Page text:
One of New Zealand’s leading players, United States-based Abby Erceg, retired after playing 132 matches for New Zealand, citing Heraf’s approach in previous international matches.

She later told New Zealand media: “I couldn’t stand to wear that (national symbol) on my chest any more when his vision was to cower in a corner and not get beat by too much.”

New Zealand Football defended Heraf against the media and public criticism but admitted his comments were “strange” and “wrong” and did not accurately reflect his views. Heraf later apologized and said he had not expressed himself clearly.

But efforts to dampen the controversy have failed. New Zealand Football said in a statement it had “received a letter from the NZ Professional Footballers Association (NZPFA) last night with a number of complaints from the players of the Football Ferns.”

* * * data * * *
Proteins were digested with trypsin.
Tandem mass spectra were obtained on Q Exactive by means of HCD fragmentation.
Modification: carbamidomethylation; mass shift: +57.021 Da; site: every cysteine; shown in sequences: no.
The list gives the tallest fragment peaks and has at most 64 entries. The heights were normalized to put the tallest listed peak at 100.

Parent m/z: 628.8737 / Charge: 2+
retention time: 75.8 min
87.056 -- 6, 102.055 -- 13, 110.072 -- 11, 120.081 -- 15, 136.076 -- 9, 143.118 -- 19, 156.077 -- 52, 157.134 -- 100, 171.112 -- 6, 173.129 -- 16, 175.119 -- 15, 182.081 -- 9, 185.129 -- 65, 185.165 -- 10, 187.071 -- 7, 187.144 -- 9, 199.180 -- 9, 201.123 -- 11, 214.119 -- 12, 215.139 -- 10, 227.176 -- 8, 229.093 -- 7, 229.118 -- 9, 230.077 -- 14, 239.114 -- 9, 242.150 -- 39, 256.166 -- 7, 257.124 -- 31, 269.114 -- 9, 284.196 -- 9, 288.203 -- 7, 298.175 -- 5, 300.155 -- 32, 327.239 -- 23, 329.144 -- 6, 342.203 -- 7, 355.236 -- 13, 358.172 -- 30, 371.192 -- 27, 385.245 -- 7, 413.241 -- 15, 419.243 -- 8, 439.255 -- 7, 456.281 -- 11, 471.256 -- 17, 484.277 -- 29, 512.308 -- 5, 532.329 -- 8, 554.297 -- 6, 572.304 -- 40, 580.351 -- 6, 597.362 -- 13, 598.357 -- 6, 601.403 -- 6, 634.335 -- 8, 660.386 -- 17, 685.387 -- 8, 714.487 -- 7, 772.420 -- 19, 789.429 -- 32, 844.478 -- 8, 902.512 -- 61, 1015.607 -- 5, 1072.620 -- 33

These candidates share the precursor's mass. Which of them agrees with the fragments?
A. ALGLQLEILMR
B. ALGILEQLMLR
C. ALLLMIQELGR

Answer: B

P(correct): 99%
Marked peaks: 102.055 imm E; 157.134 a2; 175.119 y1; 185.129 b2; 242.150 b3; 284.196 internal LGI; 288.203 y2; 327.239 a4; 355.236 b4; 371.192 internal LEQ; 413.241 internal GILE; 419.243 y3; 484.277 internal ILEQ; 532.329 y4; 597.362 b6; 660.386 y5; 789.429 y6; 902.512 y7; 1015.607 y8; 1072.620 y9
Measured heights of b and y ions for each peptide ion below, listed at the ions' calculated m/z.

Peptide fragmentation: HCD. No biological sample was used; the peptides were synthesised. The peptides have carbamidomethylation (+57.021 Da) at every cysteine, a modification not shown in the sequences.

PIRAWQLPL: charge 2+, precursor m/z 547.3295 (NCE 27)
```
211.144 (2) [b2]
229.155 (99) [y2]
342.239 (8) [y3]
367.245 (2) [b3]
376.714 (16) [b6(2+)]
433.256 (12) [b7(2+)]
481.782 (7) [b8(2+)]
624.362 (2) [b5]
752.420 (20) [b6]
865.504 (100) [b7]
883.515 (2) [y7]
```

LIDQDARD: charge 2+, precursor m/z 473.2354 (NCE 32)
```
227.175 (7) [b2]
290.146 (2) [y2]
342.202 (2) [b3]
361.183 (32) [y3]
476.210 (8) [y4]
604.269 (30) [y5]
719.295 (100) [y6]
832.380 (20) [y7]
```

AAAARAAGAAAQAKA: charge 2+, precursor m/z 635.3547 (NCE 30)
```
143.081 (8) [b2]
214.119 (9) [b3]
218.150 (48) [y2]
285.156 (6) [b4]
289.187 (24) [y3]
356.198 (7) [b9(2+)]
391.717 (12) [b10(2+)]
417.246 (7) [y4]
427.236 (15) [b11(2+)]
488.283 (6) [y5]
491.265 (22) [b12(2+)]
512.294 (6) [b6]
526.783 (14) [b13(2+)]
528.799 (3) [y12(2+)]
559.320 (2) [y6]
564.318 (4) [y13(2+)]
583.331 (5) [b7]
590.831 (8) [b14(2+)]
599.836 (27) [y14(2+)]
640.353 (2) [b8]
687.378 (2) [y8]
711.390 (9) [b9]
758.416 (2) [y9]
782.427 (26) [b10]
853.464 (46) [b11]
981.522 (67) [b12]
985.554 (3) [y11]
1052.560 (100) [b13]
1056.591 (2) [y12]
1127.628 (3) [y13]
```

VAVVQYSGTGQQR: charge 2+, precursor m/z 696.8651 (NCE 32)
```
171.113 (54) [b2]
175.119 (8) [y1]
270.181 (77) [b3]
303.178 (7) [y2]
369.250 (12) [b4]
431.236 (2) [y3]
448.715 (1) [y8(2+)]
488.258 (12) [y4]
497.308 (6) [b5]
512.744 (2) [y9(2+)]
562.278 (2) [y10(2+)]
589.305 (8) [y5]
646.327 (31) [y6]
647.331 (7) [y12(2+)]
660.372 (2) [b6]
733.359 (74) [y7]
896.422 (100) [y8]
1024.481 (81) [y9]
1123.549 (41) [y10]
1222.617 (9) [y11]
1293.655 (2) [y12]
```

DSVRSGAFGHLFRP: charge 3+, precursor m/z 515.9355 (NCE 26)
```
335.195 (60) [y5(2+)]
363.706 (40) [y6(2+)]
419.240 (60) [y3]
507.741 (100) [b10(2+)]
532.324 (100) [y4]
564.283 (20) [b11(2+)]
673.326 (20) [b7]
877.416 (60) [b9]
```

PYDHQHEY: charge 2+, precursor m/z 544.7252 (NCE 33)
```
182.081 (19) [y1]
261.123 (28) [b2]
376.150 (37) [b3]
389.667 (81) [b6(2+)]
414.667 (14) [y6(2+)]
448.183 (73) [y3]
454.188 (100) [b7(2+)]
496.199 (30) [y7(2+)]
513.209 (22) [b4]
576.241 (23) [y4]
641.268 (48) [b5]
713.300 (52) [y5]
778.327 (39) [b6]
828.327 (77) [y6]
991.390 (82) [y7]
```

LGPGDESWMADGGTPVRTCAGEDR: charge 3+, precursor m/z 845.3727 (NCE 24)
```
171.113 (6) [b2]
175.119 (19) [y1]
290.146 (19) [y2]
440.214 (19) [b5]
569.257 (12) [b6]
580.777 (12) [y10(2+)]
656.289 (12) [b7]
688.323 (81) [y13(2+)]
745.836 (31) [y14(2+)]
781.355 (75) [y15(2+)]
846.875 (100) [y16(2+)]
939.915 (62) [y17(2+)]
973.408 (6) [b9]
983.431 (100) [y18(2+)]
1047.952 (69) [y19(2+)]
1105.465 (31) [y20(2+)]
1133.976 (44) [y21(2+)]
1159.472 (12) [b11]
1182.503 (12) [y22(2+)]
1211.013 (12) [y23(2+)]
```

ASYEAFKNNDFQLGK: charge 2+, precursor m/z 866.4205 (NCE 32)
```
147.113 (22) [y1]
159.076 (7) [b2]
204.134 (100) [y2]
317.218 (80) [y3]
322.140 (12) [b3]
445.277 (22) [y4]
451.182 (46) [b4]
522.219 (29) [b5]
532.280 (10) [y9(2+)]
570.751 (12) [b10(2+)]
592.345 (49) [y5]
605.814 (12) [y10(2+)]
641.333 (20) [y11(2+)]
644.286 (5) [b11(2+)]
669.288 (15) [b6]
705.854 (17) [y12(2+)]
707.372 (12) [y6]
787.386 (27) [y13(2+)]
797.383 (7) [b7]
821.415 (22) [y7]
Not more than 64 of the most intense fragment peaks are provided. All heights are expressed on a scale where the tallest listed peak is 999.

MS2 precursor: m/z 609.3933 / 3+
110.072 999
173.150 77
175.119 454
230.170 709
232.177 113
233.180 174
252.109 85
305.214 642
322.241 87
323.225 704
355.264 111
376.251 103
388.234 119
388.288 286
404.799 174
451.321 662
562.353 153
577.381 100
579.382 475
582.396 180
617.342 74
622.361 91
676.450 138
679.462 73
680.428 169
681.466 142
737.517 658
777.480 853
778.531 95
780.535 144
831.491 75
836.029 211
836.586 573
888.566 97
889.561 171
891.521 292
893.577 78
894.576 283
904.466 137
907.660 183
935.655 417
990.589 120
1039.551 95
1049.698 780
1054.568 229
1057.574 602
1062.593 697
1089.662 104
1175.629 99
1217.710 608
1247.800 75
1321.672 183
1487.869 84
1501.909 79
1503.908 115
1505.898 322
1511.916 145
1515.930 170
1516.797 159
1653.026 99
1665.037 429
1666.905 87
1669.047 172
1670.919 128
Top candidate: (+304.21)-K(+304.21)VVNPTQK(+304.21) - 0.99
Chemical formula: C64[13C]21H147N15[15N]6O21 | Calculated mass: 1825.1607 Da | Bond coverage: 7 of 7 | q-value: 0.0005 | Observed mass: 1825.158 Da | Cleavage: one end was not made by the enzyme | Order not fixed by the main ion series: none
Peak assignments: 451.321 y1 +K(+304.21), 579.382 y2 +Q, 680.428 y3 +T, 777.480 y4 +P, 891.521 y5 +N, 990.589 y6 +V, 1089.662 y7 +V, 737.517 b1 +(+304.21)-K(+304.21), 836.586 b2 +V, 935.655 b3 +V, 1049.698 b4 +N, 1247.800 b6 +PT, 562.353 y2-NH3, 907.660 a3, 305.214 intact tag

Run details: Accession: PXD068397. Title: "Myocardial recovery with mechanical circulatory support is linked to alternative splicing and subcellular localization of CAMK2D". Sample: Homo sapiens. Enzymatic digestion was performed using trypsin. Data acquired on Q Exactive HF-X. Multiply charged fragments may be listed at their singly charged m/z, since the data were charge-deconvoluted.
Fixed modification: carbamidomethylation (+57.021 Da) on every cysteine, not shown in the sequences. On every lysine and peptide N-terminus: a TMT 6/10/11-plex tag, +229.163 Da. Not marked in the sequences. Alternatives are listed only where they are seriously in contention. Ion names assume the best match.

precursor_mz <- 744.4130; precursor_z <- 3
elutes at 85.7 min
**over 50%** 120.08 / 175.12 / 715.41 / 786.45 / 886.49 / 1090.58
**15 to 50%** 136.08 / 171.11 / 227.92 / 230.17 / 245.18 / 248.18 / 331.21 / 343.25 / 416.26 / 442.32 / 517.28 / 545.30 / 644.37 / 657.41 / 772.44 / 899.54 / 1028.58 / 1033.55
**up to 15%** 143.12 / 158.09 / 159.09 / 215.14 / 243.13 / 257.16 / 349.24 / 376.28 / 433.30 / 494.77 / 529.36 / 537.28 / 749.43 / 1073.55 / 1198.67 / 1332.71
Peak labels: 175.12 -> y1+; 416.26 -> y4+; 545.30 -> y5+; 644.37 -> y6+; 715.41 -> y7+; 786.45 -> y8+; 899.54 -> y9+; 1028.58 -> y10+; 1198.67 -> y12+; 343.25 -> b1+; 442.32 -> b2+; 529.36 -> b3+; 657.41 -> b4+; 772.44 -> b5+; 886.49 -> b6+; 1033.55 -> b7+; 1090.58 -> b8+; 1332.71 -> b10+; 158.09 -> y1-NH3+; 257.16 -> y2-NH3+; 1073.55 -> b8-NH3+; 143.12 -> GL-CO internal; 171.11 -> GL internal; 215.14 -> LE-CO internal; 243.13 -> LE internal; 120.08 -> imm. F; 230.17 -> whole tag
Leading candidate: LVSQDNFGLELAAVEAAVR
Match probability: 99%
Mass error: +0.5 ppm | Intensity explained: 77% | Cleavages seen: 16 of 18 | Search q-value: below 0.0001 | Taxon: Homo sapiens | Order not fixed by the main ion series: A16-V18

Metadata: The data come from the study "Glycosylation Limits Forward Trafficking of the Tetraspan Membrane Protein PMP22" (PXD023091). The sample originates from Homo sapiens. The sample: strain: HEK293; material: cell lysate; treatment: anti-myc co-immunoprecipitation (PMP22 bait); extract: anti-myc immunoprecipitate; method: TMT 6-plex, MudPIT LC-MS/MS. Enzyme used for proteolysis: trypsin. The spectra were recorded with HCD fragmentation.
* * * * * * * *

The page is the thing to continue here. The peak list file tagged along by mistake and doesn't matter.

The mutiny comes only weeks after New Zealand gained international headlines for a deal which gives female pay parity with their male counterparts.

New Zealand Football signed the deal which provided female players with equal match payments, travel arrangements and prize money.

At the time, New Zealand women’s captain Ali Riley said the deal meant New Zealand would “be able to compete against the top teams, to be able to do well at a World Cup and the Olympics – this is what we needed.”

VIDEO: Colombia sees red, Japan takes early lead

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The first red card of the World Cup came just moments after fans took their seats in Saransk.